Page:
The Association of American Publishers has asked Google for a six-month moratorium on its plan to digitize books from five major libraries--Harvard, Oxford, Stanford, University of Michigan and New York Public Library--to make them searchable online. The Association of American University Presses and others representing publishers and authors have also questioned the legality of Google's Print for Libraries project over copyright issues. Privacy advocates have also voiced concerns that Google may one day be in a position to keep track of people's book reading, buying and borrowing habits, which could be subject to government scrutiny.
On Tuesday, a Google representative said the company was contacting the concerned organizations to try to set up meetings to discuss the situation. "We want to make sure we understand thoroughly the issues and that they understand our program wellÂ… before we come to any decision," said Susan Wojcicki, director of product management at Google. Google believes that its plan, which will limit exposure of copyrighted books to small excerpts, complies with copyright law and fair use doctrine, she said. "We believe that this is an opportunity to make books much more visible to users worldwide," particularly the 85 percent or more of books in libraries that are out of print, she said. "The goal is to focus on all the books that would otherwise not be accessible to readers."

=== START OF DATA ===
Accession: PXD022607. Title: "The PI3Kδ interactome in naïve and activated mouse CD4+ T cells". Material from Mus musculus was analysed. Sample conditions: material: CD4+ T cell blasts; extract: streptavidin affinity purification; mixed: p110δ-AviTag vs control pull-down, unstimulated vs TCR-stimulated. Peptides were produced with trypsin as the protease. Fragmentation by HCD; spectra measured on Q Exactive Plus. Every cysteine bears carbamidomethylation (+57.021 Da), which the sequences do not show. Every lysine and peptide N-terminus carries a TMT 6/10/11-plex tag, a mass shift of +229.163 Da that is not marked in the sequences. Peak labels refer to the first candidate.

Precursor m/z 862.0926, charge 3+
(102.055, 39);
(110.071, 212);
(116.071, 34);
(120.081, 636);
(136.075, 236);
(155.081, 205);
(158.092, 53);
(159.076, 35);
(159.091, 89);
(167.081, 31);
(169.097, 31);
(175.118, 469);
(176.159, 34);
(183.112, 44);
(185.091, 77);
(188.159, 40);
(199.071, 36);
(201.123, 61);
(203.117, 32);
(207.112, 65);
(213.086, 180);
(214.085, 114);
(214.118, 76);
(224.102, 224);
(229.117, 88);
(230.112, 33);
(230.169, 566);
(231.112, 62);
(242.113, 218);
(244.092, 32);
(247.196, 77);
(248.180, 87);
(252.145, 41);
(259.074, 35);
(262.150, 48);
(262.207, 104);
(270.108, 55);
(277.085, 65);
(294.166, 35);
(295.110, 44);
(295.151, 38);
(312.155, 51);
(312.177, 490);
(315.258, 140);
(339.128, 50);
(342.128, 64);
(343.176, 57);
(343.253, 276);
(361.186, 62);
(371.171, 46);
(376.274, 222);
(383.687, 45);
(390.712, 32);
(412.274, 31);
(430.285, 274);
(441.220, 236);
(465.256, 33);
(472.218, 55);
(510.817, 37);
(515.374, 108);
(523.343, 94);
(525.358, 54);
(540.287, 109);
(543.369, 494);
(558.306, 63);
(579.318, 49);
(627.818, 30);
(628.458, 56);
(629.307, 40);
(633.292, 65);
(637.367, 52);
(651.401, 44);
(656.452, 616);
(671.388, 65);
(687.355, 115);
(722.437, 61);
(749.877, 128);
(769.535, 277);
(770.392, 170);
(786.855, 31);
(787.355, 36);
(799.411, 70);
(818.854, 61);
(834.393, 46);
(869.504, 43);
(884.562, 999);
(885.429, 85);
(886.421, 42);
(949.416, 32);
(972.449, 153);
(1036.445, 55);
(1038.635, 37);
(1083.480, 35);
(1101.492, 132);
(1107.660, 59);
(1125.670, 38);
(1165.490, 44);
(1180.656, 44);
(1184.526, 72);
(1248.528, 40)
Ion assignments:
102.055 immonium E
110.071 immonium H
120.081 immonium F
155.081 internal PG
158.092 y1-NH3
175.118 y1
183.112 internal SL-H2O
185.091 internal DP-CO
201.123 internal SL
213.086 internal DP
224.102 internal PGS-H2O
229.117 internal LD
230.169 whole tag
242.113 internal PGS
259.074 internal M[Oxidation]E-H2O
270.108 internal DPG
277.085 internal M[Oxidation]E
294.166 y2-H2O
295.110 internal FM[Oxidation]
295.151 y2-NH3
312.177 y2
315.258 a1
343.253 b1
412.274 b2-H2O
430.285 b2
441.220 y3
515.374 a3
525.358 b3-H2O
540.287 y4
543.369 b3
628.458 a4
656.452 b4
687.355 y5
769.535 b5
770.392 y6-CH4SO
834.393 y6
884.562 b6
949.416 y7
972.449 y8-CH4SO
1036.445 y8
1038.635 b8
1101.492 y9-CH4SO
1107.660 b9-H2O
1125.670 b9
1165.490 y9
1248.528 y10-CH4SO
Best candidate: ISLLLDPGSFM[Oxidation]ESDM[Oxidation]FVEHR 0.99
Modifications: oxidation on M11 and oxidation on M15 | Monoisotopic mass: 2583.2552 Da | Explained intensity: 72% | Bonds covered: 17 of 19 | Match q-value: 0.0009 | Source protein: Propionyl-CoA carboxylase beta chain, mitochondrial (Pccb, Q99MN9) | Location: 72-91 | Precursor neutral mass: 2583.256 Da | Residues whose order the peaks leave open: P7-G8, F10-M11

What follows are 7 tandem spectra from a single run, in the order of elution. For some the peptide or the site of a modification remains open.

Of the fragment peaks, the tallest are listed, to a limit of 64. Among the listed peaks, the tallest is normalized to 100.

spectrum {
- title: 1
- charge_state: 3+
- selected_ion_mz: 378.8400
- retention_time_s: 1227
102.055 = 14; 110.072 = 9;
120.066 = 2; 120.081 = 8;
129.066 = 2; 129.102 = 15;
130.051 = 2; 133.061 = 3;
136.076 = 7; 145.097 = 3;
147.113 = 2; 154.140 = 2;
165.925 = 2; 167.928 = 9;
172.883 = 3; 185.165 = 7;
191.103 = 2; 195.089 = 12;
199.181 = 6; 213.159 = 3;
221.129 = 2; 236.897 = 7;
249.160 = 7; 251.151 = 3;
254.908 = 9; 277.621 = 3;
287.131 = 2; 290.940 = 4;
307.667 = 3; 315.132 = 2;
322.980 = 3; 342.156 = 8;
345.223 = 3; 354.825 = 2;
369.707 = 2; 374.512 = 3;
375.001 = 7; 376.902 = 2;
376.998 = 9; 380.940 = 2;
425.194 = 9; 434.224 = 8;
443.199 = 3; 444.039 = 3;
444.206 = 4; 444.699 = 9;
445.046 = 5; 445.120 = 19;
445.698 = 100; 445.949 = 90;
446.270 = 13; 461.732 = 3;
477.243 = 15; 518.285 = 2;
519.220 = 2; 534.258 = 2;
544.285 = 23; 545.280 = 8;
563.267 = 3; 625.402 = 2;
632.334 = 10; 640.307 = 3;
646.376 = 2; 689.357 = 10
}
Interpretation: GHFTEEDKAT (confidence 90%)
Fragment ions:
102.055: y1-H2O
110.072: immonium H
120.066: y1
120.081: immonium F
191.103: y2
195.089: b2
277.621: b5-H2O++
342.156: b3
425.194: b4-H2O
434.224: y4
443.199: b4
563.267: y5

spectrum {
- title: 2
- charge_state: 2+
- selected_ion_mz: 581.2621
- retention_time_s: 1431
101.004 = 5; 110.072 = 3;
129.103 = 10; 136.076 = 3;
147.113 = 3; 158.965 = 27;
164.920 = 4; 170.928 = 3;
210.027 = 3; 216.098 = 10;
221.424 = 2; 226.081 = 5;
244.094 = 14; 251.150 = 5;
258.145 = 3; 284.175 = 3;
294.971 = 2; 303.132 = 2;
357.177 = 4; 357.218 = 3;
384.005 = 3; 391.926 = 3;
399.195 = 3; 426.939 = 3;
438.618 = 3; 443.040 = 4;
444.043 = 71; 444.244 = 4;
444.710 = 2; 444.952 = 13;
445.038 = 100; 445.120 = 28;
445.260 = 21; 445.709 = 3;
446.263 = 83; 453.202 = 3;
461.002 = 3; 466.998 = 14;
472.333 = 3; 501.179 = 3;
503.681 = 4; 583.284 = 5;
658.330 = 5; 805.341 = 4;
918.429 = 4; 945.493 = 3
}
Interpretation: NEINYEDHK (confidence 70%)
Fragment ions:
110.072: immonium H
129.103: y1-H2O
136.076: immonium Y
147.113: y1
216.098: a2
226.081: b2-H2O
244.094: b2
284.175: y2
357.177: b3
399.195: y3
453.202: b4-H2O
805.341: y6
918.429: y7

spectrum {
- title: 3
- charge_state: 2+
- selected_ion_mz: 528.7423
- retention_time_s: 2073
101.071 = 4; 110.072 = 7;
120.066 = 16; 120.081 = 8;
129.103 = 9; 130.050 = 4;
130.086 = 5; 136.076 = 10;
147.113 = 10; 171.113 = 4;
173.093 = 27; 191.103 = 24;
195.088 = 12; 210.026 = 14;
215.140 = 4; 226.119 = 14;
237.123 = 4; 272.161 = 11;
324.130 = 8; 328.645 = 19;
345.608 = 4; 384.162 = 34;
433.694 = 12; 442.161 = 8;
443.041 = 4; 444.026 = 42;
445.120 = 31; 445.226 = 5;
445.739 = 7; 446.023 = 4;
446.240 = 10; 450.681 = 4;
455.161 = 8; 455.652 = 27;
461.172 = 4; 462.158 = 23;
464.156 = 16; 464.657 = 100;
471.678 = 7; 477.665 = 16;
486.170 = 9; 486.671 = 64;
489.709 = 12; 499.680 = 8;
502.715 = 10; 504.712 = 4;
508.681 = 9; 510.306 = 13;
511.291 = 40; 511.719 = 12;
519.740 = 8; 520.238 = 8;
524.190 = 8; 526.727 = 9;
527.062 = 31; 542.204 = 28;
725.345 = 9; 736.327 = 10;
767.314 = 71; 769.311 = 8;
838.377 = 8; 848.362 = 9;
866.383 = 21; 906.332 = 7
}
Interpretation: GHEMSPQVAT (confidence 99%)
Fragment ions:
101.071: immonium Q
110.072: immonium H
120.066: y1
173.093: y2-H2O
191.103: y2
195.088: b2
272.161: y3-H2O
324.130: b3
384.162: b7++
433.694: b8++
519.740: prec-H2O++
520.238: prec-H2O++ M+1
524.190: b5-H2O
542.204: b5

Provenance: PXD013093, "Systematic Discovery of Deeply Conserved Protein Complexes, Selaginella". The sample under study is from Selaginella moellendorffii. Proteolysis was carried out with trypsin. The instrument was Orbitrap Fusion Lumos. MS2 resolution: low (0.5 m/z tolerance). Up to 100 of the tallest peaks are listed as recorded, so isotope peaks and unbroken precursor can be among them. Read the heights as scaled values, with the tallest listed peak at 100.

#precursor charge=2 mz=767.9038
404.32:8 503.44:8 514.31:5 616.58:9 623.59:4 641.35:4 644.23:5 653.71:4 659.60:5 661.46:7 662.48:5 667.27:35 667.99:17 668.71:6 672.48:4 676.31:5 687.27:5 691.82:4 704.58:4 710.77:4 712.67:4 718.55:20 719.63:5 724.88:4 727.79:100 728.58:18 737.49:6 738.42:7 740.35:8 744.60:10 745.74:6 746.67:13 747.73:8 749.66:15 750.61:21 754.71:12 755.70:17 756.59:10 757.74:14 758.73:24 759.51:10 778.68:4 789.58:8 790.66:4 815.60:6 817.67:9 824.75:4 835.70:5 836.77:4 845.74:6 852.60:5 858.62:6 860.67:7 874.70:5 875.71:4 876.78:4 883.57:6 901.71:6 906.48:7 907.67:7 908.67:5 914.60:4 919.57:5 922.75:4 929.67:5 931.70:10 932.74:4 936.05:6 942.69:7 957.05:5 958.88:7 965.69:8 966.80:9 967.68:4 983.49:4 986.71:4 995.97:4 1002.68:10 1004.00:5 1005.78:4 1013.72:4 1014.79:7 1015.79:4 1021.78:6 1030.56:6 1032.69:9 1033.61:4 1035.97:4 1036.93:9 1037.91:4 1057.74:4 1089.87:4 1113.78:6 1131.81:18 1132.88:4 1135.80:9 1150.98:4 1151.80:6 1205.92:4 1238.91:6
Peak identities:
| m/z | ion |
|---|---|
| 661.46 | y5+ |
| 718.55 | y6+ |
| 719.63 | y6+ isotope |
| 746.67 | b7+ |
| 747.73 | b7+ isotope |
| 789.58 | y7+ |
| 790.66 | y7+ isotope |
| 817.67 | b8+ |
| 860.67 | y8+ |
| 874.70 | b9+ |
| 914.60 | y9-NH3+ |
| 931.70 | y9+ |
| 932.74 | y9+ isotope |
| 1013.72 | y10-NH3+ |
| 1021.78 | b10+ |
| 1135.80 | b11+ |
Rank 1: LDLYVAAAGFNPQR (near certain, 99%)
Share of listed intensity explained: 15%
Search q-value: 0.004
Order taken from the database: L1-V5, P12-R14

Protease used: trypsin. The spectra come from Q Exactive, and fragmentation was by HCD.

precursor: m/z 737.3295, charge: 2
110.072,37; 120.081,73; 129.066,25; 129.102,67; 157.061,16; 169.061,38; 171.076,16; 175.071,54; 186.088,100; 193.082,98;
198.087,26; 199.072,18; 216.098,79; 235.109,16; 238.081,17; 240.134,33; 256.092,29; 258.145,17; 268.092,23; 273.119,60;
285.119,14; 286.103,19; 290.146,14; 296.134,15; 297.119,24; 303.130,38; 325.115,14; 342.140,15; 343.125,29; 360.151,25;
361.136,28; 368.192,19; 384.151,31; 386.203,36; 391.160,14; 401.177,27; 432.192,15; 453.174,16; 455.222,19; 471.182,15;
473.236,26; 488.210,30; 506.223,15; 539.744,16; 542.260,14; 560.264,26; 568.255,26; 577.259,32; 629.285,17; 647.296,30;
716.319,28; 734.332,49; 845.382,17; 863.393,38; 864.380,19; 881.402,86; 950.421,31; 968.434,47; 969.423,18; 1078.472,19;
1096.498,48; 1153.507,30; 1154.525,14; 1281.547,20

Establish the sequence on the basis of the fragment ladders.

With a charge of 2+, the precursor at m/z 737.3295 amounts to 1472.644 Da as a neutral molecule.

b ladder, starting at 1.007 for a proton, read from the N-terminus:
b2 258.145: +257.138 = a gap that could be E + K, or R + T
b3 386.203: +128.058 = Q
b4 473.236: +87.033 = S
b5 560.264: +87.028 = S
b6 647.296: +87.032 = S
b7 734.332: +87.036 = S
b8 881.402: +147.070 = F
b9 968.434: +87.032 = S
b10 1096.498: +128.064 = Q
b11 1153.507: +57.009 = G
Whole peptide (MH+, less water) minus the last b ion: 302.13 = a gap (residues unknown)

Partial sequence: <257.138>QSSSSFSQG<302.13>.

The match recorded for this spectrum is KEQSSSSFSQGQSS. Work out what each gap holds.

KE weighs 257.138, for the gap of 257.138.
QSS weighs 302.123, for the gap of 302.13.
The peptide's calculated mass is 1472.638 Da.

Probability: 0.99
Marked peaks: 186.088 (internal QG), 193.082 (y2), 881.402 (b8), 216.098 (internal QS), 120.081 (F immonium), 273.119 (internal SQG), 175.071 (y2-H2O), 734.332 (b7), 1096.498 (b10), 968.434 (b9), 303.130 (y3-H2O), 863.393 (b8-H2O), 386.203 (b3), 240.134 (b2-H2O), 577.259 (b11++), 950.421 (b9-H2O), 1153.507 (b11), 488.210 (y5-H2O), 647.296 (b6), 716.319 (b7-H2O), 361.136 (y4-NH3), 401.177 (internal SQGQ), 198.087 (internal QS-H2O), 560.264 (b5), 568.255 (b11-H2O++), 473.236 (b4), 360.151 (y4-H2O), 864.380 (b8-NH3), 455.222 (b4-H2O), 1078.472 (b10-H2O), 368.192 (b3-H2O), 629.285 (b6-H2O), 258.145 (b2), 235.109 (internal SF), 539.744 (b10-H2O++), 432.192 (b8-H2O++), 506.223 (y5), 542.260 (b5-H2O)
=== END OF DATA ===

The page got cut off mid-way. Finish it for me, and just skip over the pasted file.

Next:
Meanwhile, the French, who want Alexandre Dumas to get as much play online as Mark Twain, are that would compete with Google's. Pas de probleme, is Google's response. "We want to find a way to work with them," Wojcicki said.